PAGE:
A Catskill Catalog: Feb. 3, 2010

In 1888, Mr. Hill, proprietor of the Ackerly House in Margaretville, bought a full-page advertisement in Thompson & Breed’s Ulster & Delaware Railroad Directory. The ad featured a good photograph of his hotel, a substantial four-story frame building, fronted by three tiers of long wrap-around balconies, topped by a dormer-constructed fifth story tucked into the mansard roof.
The Ackerly House of 1888 was the enlarged and refurbished version of the original hotel, built in 1854 by David Ackerly and Dr. Orson Allaben, whose own house, medical office, and store were down the street. Dr. Allaben owned the riverfront sawmill that provided the timber for the construction. House, store, doctor’s office, sawmill, hotel: a village is born!
Between that initial construction and the 1888 photo, the Ackerly House had been extended and enlarged three times, occupying the corner of Margaretville’s Main Street and the road up Margaretville Mountain, today’s Walnut Street. The Gottfried Municipal Building, the Parson’s Building, and a parking lot occupy, today, the space once inhabited by the hotel.
The photograph shows a village remarkably recognizable today. The Methodist Church appears behind and to the right of the hotel. The Bussy Building stands on the opposite street corner, the back of the Masonic Building visible in the lower left foreground of the photo.
The Ackerly House was open year-round, accommodated 200 guests, and bragged of being “1,356 feet above tide-water,” an escape from the humid and disease-infected lowlands. “The rooms throughout the house are lighted with gas, and the halls and many of the rooms are supplied with pure Spring Water from the Mountain; Closets on each floor, with sanitary arrangements perfect in every respect.”
I can’t tell you why Mr. Hill capitalized the way he did, but I can tell you, now that we’re safe in the 21st century, rather than oh-so-correct in the 19th, that Hill’s “Closets” are toilets.
The advertisement goes on to describe the “Park-Like Grounds” bordering the hotel property, park-like grounds that were pictured in a somewhat earlier incarnation in a finely detailed drawing, published in W.W. Munsell’s 1880 History of Delaware County.
In this 1870ish view, the Ackerly House had yet to get its mansard roof or fifth-floor dormer extension. Guests are pictured walking on the balconies and promenading on the street. Things look prosperous: the hotel, its street-level Western Union office, Thomas Winter’s store on the opposite corner, A.P. Carpenter’s law office on its second floor.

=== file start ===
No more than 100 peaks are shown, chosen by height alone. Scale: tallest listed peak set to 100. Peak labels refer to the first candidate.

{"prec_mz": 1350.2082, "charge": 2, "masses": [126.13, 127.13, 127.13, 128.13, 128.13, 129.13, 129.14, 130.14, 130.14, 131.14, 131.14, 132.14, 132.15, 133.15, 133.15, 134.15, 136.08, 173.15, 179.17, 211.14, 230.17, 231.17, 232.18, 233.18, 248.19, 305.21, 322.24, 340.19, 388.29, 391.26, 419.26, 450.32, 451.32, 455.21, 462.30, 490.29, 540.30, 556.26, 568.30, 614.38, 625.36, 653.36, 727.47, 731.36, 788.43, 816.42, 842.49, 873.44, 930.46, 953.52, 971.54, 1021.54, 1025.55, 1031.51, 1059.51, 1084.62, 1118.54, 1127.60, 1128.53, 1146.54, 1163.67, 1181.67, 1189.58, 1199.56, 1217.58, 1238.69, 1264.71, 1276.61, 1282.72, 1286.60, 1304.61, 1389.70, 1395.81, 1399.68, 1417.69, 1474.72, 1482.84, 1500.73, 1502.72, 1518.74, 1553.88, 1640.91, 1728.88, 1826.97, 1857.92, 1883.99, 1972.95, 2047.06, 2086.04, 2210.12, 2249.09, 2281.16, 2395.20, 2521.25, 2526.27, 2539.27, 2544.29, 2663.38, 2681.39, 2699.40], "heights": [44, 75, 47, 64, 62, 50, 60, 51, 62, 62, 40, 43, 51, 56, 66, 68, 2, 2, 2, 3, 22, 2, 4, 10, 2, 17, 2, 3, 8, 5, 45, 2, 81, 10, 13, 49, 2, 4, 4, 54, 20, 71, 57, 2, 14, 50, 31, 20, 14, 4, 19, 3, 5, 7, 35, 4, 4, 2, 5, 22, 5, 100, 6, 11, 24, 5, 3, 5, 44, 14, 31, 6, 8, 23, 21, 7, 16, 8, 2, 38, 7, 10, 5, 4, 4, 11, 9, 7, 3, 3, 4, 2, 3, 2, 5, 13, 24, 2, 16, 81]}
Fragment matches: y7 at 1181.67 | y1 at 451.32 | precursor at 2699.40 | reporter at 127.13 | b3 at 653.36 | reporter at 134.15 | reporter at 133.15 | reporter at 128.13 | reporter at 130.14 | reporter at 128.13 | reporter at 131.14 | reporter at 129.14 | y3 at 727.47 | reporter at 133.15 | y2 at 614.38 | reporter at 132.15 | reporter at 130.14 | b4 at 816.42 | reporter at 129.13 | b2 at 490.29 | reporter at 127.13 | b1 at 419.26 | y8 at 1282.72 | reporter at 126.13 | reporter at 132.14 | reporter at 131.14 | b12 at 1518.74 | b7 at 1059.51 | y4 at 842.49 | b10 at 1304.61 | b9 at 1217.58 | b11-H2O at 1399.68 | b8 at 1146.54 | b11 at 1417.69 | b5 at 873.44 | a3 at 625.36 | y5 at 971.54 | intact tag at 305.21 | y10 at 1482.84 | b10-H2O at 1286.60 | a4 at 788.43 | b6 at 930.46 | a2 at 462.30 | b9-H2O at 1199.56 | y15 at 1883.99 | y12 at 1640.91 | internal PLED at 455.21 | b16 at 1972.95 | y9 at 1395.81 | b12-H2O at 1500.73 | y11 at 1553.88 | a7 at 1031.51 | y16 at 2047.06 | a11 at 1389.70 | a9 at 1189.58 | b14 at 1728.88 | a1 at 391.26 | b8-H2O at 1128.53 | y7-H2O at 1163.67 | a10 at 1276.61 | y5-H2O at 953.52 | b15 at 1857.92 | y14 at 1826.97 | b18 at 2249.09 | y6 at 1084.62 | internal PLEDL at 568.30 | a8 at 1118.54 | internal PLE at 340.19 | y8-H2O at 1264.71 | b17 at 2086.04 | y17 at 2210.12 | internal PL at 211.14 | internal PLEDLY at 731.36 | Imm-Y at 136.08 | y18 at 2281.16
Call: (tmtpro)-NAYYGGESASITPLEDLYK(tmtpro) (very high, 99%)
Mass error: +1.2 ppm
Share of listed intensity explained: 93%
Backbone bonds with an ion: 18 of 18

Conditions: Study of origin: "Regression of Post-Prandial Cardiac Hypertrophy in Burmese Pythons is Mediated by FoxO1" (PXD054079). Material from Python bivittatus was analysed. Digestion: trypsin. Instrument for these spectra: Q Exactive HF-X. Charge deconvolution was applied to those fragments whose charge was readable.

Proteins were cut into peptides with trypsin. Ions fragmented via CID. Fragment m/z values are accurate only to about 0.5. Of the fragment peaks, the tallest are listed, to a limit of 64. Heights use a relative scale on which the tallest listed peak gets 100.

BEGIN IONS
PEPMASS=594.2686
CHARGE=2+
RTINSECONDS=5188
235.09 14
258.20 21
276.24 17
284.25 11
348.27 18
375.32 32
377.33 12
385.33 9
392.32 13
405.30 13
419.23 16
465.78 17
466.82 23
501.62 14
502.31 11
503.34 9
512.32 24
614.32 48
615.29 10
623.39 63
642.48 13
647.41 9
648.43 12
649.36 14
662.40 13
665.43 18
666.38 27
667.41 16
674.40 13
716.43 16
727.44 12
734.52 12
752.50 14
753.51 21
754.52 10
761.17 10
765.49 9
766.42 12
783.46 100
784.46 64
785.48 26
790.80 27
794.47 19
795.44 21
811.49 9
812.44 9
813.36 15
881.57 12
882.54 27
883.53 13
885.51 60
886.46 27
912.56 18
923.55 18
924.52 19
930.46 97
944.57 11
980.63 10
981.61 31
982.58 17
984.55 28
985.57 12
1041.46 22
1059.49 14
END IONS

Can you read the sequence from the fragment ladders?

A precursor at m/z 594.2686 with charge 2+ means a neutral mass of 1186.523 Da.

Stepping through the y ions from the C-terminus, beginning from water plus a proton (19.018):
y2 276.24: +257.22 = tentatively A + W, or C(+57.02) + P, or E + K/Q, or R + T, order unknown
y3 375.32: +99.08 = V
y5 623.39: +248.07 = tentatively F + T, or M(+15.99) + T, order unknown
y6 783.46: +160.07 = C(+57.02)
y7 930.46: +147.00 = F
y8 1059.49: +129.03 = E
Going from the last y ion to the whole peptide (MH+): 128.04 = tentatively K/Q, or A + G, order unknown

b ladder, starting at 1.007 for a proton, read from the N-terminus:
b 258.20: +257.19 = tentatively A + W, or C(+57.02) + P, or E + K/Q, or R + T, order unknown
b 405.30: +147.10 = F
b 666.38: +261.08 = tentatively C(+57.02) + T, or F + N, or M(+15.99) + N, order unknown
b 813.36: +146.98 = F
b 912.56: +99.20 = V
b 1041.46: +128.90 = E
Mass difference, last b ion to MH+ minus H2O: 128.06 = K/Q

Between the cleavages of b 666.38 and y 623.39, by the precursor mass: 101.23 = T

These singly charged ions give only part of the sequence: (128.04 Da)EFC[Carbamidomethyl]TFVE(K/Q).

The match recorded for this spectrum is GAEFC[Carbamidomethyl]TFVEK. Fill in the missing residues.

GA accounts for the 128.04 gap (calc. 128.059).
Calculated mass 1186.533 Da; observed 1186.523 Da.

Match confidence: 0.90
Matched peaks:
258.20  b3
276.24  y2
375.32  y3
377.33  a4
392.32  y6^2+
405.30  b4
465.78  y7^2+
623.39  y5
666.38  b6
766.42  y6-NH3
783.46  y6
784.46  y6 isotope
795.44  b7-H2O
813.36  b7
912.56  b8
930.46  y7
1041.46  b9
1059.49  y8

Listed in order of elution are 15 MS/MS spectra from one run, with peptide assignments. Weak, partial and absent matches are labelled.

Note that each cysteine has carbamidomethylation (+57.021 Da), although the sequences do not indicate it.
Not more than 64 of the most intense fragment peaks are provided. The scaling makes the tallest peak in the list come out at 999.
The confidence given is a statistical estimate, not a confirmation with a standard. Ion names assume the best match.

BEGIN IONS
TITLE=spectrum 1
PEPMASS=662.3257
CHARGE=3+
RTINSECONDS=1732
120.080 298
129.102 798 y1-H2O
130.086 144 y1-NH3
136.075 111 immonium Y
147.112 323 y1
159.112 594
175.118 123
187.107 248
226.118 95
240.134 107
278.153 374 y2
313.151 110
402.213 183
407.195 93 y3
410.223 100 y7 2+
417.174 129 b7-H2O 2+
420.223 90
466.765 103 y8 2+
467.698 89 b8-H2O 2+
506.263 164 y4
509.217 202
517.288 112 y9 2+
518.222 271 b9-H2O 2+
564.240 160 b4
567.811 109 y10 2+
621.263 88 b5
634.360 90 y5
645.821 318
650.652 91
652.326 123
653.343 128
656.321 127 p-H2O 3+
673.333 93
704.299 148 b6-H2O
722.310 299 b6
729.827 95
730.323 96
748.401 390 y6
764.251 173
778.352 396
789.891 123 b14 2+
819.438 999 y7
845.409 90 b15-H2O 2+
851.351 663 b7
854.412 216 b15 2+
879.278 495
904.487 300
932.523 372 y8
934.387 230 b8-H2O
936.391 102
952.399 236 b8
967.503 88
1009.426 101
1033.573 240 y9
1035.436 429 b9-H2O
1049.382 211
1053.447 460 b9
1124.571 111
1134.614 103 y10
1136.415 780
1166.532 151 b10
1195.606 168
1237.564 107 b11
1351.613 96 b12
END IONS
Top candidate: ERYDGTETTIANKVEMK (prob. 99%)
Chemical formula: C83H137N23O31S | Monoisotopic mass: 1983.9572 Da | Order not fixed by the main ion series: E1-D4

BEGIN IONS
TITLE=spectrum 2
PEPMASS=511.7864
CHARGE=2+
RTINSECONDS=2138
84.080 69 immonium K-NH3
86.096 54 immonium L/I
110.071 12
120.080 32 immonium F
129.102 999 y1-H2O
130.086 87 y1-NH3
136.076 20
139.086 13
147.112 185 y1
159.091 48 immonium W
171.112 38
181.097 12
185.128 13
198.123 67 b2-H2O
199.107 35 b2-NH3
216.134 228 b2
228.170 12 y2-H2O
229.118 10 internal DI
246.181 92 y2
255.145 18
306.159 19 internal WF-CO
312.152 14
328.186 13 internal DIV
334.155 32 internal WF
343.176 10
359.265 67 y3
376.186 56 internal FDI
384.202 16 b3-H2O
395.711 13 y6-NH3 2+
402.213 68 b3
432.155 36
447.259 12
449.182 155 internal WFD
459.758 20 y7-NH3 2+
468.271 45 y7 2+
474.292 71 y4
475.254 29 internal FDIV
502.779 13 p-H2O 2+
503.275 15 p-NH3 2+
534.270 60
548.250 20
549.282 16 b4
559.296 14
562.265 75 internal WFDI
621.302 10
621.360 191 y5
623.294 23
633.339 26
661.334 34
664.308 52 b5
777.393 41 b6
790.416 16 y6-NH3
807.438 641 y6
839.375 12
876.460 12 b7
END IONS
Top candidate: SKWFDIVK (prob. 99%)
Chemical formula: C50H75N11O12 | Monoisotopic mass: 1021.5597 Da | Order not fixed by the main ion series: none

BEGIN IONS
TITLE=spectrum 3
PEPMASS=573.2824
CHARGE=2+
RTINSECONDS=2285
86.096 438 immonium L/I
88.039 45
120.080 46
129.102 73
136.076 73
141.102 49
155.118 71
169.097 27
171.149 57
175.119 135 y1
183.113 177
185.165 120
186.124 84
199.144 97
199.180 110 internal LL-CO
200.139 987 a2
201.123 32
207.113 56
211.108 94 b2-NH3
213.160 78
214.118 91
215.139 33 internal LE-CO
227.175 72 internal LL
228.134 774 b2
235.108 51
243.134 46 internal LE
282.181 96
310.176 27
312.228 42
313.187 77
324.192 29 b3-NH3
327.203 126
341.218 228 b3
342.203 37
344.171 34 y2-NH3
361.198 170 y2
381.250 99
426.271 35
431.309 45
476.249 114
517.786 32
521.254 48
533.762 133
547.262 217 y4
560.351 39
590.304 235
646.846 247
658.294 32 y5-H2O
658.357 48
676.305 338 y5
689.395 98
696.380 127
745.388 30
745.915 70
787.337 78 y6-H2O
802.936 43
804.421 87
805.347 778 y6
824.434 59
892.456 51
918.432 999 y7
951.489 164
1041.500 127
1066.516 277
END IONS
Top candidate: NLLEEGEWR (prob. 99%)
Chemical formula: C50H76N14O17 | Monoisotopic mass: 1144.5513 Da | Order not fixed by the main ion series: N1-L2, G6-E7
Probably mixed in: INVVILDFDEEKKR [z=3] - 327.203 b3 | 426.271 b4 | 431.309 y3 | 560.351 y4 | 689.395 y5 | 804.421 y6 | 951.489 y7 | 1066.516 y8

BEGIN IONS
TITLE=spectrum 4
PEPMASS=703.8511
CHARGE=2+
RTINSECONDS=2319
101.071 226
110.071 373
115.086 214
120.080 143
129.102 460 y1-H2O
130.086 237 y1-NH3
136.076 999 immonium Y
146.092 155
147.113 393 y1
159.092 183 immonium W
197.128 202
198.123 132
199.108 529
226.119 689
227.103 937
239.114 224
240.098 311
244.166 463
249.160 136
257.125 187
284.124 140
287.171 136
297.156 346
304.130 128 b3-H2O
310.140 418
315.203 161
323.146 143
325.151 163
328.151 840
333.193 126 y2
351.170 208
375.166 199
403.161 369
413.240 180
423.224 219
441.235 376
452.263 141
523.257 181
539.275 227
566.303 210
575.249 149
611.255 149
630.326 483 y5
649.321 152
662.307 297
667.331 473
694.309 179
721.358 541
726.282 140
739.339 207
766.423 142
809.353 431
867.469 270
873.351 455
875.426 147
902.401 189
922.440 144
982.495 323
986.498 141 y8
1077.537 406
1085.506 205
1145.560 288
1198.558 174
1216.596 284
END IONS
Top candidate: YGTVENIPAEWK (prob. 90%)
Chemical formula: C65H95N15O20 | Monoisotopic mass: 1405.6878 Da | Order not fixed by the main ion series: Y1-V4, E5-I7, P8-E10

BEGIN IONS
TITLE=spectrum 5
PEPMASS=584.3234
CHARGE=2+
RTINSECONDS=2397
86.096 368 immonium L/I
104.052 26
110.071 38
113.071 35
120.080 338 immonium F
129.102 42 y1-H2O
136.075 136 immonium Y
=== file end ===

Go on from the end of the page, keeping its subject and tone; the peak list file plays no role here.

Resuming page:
Across the street, along the Binnekill, is a kind of river walk, an open, narrow strip of park, enclosed in low brick walls, street carriages on one side, row boats on the other. A walk bridge carries pedestrians over the Binnekill to a croquet ground, swings, walkways, arbors and lawn tennis courts. “The east branch of the Delaware River passes the grounds,” I’m quoting again from Mr. Hill’s 1888 advertisement, “affording excellent facilities for Boating and Bathing.”
Is it solely water supply regulations that keep us from featuring our waterways so prominently today? Or, have our notions of boating and bathing changed so much over the last 120 years – as have, evidently, our rules of capitalization – that such recreational use of our waterways is today untenable?
The kayaks and canoes at Susan’s Pleasant Pheasant Farm in Halcottsville have brought some river recreation back to this part of the mountains. In the 1880s, it was the river that seemed to be the major attraction for the many boarders who’d spend $10 per week to share a room in the Ackerly House, $15 for a single. The mountain was the source of pure spring water. The river was the daily draw.
In 1903, the Ackerly House burned down. The fire alarm went off at 6 o’clock Saturday morning, November 28. It started in a defective chimney in the servants’ quarters in the east end of the building. I’m not sure if “servants’ quarters” refers to employee rooms, or to those inferior rooms where personal servants of guests staying at the hotel were lodged.
“An alarm of fire was immediately turned in, but when the firemen arrived the flames had reached the upper floor of the building and were burning fiercely,” reported the Catskill Mountain News. Once it was clear that the Ackerly House was engulfed, firemen turned their attention to saving neighboring stores: Halpern Brothers, Swart & Hitt, and Osborn & Bussy.
Neil Munn played piano at the hotel. He was one of the first ones awakened by the fire, in his room in the building. Munn quickly gathered help to save two pianos from the blaze. The News reported that, “Most of the furniture and bedding on the office floor were also removed. The bar was quickly dismantled and willing hands carried the wet goods out where they were safe from fire and water, at least.”